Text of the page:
JARED BLUMENFELD: Do you need a gun? Do you need a knife, like all these prepper people seem to have a lot….


ALEXANDER BLACK: No, no, no. I wouldn't do the knife gun thing. What I would do most of all is realize that you can, you're going to work with people, stay very positive because you're also, your emotional life is going to be extremely important, so that is where you want to go back to neighbors. If you can get to know your neighbors now, if you can get ready for civil unrest, it's basically safety in numbers. If everybody's going in there to get, because it's survival time. Cash is not going to work except in small bills for bartering. So by the way, I do want you to keep cash around but keep it in just singles and fives at the most and a lot of it because you are going to be bartering with your neighbors, bartering with those looters and saying, look, instead of killing me, can we talk? 


JARED BLUMENFELD: There's going to be a strong emotional response seeing most of us haven't seen dead people in the streets, haven't seen severely injured people. I think the people that I talked to that went to fires, it's scarring. 


ALEXANDER BLACK: It is a very scarring experience. I do training and when we train, we are looking at pictures of dead people, people with very terrible injuries. Very colorful slides.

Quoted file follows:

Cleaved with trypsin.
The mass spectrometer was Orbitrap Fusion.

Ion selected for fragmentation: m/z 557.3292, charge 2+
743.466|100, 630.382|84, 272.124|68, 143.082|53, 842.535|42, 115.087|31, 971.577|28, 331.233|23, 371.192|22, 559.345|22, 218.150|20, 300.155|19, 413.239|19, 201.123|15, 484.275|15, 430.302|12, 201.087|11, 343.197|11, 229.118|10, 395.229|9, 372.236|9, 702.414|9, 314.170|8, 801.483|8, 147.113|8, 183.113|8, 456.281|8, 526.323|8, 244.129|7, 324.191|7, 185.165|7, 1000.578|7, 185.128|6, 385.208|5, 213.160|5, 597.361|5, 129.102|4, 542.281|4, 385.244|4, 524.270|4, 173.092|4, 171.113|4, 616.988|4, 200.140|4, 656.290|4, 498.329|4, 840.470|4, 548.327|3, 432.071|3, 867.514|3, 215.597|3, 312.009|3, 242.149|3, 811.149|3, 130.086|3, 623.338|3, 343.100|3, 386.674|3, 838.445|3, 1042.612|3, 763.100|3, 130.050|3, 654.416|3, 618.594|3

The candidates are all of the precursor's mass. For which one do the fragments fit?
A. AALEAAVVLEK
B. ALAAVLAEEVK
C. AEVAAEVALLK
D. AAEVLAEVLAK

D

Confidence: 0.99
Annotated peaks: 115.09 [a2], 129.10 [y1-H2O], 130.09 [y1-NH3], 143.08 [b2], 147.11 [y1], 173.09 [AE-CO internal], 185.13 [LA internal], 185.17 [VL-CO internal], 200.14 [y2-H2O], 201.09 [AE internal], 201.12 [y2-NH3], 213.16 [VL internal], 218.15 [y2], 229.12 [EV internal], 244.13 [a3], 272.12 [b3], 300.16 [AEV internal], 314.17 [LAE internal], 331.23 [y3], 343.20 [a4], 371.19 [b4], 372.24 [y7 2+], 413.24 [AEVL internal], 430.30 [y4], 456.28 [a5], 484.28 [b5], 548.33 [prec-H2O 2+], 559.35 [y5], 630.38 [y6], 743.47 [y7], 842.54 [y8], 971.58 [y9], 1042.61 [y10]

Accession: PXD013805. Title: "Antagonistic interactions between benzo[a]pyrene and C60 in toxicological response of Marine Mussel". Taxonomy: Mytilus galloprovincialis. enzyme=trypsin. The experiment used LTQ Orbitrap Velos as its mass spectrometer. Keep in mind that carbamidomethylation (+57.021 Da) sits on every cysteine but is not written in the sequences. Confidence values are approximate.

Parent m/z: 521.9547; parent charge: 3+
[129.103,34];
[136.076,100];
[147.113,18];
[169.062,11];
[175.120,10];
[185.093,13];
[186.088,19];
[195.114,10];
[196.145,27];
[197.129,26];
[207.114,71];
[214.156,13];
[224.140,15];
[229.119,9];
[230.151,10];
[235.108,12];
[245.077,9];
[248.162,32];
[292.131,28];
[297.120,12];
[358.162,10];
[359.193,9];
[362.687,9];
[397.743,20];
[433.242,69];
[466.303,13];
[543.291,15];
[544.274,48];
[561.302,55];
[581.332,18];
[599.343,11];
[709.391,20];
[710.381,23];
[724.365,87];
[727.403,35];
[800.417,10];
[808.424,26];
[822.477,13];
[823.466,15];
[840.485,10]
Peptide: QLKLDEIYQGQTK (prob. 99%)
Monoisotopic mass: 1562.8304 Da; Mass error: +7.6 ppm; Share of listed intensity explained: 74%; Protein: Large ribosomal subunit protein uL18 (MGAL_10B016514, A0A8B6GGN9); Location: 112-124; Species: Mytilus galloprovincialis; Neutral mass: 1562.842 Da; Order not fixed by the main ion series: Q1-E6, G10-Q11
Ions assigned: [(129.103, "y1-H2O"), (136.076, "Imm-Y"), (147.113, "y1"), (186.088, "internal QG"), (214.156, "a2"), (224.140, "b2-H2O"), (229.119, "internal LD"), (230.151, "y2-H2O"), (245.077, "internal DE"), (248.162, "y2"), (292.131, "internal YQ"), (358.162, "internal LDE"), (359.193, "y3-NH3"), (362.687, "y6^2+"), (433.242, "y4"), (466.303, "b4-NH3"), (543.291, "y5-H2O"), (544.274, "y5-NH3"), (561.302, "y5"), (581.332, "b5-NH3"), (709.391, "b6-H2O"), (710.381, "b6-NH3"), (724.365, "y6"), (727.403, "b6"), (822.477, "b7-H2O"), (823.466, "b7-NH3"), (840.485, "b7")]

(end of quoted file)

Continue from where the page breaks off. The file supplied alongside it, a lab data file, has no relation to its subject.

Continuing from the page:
JARED BLUMENFELD: I'm glad this is a podcast. Thank you, Alexander. 


ALEXANDER BLACK: I could show you pictures.


JARED BLUMENFELD: No, you could, but luckily no one including me would be to see them.


ALEXANDER BLACK: I do what's called size up and assessment. How do I do an assessment? It starts with breathing. It's a cuticle refill, which is on your cuticle. You can actually hold that down and if it fills up quickly within two seconds, it means I've got some blood circulation. I do want to bring one little thing. These are these little tidbits that I’m going to share.


JARED BLUMENFELD: So, the people from nail salons know. If you got a neighbor that works in a nail salon, they know about cuticles. I’ve never heard of the cuticle tests.


ALEXANDER BLACK: Absolutely, cuticle test, breathing test, pulse. 


JARED BLUMENFELD: Breathing is a good one. 


ALEXANDER BLACK: And then here's the big one. If you do get to an injury and it's disgusting, but it's pumping, you've got to put pressure on it. So, the first thing you're going to do on a size up when you come across a bleeding situation is you've got to stop the bleeding.People will bleed to death. Anyway, I just want to throw that in my first aid conversation because pressure and getting bleeding to stop is a critical thing if you are going to save a life. 


JARED BLUMENFELD: So, I did this course called wilderness first aid. Yeah. And I found it extraordinarily empowering. The thing I realized, the minute I got in this two-day course, is that I'm not saving myself. This is about if I see someone who's injured on a trail in the wilderness and I have no skills, I mean the same thing. Nine one one's not going to come. There's no plane coming. Like either you are going to help someone or they're not going to be helped at all. And just learning some basic skills helps my kids, my family, my neighbors, my work.